Last reviewed 23 August 2012
Many SMEs in the logistics sector may already have ISO 9001:2008, or customers or contractors who do. Some would argue there is a competitive advantage in achieving ISO 9001:2008 both in terms of the core logistics role and customer experience. Alan Field looks at the pros and cons of achieving ISO 9001:2008, and what to look for before deciding to proceed.
Quality Management Systems (QMSs) have their origins in inspection and testing regimes in the manufacturing sectors and have evolved into continual improvement-focused management systems for all types of organisations. QMS principles have been around a long time but it was Japan’s economic expansion in the 1960s that led to their worldwide adoption.
Today, almost every business sector would claim to use quality management principles in some shape or form, and ISO 9001:2008 is one of the best known “badges” in QMS.
To achieve and maintain an ISO 9001:2008 certificate is sometimes a contractual condition and/or a prerequisite for invitation to tender. If these drivers are not present, ISO 9001:2008 is not necessarily the best option for every business to pursue. For those who do adopt it, the focus should be on making it work for the business rather than simply doing things to please auditors. This may sound obvious but it can become forgotten as an implementation progresses.
Options for the logistics sector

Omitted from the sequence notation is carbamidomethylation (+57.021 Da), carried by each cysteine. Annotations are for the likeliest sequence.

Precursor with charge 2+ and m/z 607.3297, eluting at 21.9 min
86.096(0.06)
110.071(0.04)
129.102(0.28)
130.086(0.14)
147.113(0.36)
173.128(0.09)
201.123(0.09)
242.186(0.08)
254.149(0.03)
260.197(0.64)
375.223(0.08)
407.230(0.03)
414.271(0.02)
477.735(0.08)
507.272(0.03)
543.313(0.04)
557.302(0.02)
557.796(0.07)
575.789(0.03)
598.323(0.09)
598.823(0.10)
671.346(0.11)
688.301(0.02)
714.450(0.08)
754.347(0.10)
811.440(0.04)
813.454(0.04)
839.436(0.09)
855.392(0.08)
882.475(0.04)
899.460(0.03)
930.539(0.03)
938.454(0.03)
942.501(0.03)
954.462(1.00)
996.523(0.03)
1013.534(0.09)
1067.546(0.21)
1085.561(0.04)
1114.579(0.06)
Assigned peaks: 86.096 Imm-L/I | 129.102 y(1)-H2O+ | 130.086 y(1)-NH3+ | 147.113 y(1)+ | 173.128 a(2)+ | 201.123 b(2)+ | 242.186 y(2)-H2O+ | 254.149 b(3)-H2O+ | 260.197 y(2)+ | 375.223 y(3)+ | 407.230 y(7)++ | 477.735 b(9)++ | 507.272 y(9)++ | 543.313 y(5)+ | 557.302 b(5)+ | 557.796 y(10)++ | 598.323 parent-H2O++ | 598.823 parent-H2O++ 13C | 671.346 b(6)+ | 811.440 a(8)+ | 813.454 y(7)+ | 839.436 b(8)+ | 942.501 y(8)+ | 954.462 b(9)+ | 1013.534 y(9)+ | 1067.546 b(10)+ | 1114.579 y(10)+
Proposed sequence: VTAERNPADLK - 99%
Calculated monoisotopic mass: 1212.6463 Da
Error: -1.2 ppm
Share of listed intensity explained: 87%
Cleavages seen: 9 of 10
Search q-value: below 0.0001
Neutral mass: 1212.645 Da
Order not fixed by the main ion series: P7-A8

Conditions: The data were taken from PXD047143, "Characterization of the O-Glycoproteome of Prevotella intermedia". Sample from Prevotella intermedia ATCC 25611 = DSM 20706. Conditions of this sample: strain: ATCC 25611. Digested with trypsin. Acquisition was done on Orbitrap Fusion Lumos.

If it is not a contractual requirement to achieve ISO 9001:2008 registration, an organisation could decide to adopt alternative approaches, eg Excellence Model or Six Sigma. Many of these approaches can be implemented to meet the requirements of more than one management system, eg implementing the ISO certification and Investors in People (IiP) together.
In the logistics sector, a process-based management system can assist in four key areas.
Managing time-critical processes: not just the end deliveries but essential elements that make this final goal possible. Defining and mapping processes help an operations team see the beginning, middle and end of a process, not just “fire fighting” along the way.
Quality professionals do not replace logistics, HR or customer service experts; rather, they help engineer policy and objectives, and support senior management in defining what is being aimed at within a customer-focused management system. In other words, they can provide a co-ordination point to ensure everything is delivered, not just delivery of the customer’s goods but the key support processes as well.
Process-based management systems encourage a business to define competency and verify that appropriate training takes place and is monitored. For example, warehouse picking within a logistics company could be more efficient after both a process review and looking at how staff are selected and trained.